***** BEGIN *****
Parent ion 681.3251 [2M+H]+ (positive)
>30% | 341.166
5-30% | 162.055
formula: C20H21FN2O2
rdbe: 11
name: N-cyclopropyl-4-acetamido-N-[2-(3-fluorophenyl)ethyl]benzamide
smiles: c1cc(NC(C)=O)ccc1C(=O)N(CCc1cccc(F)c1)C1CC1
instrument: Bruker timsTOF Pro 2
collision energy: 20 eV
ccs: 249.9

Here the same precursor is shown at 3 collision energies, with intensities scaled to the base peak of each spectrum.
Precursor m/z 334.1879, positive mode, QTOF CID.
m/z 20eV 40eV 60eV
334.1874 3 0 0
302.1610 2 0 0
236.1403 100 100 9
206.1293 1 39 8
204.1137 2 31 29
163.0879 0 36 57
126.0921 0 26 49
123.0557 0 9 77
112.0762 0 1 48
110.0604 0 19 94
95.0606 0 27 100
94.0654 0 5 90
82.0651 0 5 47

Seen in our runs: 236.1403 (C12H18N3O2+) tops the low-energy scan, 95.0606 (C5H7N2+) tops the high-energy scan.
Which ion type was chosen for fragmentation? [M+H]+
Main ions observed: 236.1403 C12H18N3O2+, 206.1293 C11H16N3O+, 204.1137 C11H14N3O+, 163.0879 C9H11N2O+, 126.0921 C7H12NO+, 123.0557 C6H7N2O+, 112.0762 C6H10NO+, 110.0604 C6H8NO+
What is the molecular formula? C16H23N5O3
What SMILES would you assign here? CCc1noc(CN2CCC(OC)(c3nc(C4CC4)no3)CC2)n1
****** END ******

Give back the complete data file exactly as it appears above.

Parent ion 681.3251 [2M+H]+ (positive)
>30% | 341.166
5-30% | 162.055
formula: C20H21FN2O2
rdbe: 11
name: N-cyclopropyl-4-acetamido-N-[2-(3-fluorophenyl)ethyl]benzamide
smiles: c1cc(NC(C)=O)ccc1C(=O)N(CCc1cccc(F)c1)C1CC1
instrument: Bruker timsTOF Pro 2
collision energy: 20 eV
ccs: 249.9

Here the same precursor is shown at 3 collision energies, with intensities scaled to the base peak of each spectrum.
Precursor m/z 334.1879, positive mode, QTOF CID.
m/z 20eV 40eV 60eV
334.1874 3 0 0
302.1610 2 0 0
236.1403 100 100 9
206.1293 1 39 8
204.1137 2 31 29
163.0879 0 36 57
126.0921 0 26 49
123.0557 0 9 77
112.0762 0 1 48
110.0604 0 19 94
95.0606 0 27 100
94.0654 0 5 90
82.0651 0 5 47

Seen in our runs: 236.1403 (C12H18N3O2+) tops the low-energy scan, 95.0606 (C5H7N2+) tops the high-energy scan.
Which ion type was chosen for fragmentation? [M+H]+
Main ions observed: 236.1403 C12H18N3O2+, 206.1293 C11H16N3O+, 204.1137 C11H14N3O+, 163.0879 C9H11N2O+, 126.0921 C7H12NO+, 123.0557 C6H7N2O+, 112.0762 C6H10NO+, 110.0604 C6H8NO+
What is the molecular formula? C16H23N5O3
What SMILES would you assign here? CCc1noc(CN2CCC(OC)(c3nc(C4CC4)no3)CC2)n1